KAMINSKI AUCTIONS A diverse set of North Shore arts and antiques dealers, collectors, and retail buyers keeps prices reasonable for a tony selection of antiques, rare books, jewelry, and art culled from distinguished New England estates. 1/31–2/1, both at Woodman’s of Essex, 121 Main St., Essex; Kaminski Auctions, 978-927-2223, kaminskiauctions.com.

South Shore auction hounds frequent this weekly sale, which specializes in unloading whole house contents, from rugs, antiques, and porcelain to choice knickknacks. 1/7, 1/14, 1/21, and 1/28, 476 S. Franklin St., Holbrook, 781-767-5255, kelleyauctions.net.

SKINNER’S DISCOVERY Objects that don’t fit into Skinner’s main auctions (or didn’t sell there) go out to Bolton for a once-a-month two-day sale. Sample wares: rare books, gilded mirrors, Limoges china, Victorian furniture. 1/21–1/22, 357 Main St., Bolton, 978-779-6241, skinnerinc.com.

TENT SALES Most newspapers list ad hoc estate auctions in their classifieds section. Usually held in a tent on the front lawn, these sales attract a motley mix of dealers, neighbors, and curiosity seekers, keeping prices the lowest around. But they rarely have a preview; you’ll have to just show up. For weekly listings, check out auctionzip.com.

DECOYS UNLIMITED This annual specialty sale draws the world’s most serious collectors of decoys and carved birds—and is such a staff favorite we couldn’t resist mentioning it now. If paying $48,300 for a carved Chipman plover makes perfect sense to you, don’t miss it. 7/12–7/14 at the Cape Codder Resort and Spa, 1225 Iyannough Rd., Hyannis; Decoys Unlimited, 508-362-2766, decoysunlimitedinc.com.


IMPRESSIVE BILL: Carved in the early 1900s, this pintail drake went for $69,000 at a Decoys Unlimited auction.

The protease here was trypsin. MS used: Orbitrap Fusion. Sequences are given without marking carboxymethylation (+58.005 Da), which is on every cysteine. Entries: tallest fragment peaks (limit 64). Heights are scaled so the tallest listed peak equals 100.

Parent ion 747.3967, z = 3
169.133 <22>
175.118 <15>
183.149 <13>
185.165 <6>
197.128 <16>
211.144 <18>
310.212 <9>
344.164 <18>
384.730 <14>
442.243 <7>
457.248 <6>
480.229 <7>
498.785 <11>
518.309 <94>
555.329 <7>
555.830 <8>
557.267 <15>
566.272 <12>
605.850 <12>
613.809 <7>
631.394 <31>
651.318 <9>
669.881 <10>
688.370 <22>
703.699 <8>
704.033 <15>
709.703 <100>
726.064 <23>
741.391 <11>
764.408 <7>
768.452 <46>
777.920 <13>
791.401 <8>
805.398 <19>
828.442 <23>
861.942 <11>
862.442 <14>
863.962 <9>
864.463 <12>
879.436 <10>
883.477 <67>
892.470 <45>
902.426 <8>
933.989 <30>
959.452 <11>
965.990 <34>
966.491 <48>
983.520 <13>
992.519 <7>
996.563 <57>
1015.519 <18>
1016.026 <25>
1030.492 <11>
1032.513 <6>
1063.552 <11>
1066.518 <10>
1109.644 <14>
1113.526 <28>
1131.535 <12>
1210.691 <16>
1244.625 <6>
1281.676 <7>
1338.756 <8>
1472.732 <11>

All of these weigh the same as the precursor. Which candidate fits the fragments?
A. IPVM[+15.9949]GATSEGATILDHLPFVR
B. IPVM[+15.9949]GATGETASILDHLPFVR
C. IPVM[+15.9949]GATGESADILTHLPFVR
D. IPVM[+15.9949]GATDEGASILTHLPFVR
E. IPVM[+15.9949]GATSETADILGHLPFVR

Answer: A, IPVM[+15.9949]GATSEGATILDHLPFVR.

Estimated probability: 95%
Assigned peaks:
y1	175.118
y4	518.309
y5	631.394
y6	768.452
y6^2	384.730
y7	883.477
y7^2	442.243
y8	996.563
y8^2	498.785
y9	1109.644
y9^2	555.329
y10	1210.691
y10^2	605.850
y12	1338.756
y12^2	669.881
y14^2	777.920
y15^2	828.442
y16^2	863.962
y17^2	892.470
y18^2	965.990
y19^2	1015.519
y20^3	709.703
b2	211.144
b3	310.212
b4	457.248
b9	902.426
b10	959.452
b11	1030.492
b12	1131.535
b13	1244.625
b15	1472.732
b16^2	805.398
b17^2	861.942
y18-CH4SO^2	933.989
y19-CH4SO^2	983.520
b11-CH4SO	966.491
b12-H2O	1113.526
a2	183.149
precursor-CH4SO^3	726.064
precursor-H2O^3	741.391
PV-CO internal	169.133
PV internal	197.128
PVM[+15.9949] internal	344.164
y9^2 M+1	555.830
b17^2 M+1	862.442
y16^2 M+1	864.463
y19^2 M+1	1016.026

Get Your Own House In Order  
One person’s trash is another person’s treasure. Here’s how to tell the difference.

Not every ancient knickknack collecting dust in your attic is going to boast a museum-worthy provenance. For each surprise Hawaiian koa wood bowl worth 20 grand, there are months’ worth of mind-numbing Antiques Roadshow outtakes of duds that didn’t quite pan out.

So how do you know which is which? Call in the experts. While the big houses cherry-pick from fancy estates, other auctioneers cast a wider net. Like Marge Kelley of Kelley Auctions, who gets some of her goods via full-service clean-outs for people moving, downsizing, or dealing with an inherited property.

Equipped with movers, a 13-foot truck, a dumpster, lots of boxes, and a label machine, Kelley (that’s her at right) can empty a 4,000-square-foot house in days. To offset the labor costs, she “squeezes the last penny” out of the contents through weekly auctions, relying on her star appraiser’s ability to spot the treasures among the junk, which gets separated into three piles—Trash, Donation, and To Auction—a procedure familiar to anyone who watches shows like TLC’s Clean Sweep.

Finding riches this way takes perseverance and experience. A blanket chest full of old sheets once yielded Kelley a 19th-century Japanese sword with an ivory hilt that sold for $300; on another house call, she found a first-generation Stickley desk that ultimately netted $214,500. “Every day I play diplomat, psychiatrist, and mother to my clients,” she says. “But in the end, the house is empty and I hand them a check. And everyone’s happy.”

Kelley also spends time securing homes for things she can’t sell. She makes hefty donations to Amvets, the Weymouth Furniture Bank, the Salvation Army, and individual families in need. “If it takes me an extra 10 minutes to make sure it doesn’t end up in a landfill somewhere, it’s worth it.” Kelley Auctions, 476 S. Franklin St., Holbrook, 781-767-5255, kelleyauctions.net.


Photos by Todd Dionne (top) and Eric Kulin (middle).

Learn To Talk Like The Pros

Like any business, auctions have specialized lingo, and knowing the vocabulary has its perks. Beyond utter basics like lot (the grouping of objects offered for sale as a single unit) and proxy bidding (letting an auctioneer bid up to a preset price in your stead), there’s all-out-battle slang. Bidding war you no doubt know, but what about sniping: placing a crushing, last-second bid to swoop in and steal an item? Also watch out for invisible sellers, auctioneers who covertly sell off their own belongings; deadbeat bidders, people who don’t pay for an item they win; and the most ominous of all, bid jumpers—experienced buyers who bid really high, really early not only to save time but also to scare off the newbies. -Alyson  Sheppard

Source URL: http://www.bostonmagazine.com/2008/12/going-once-going-twice/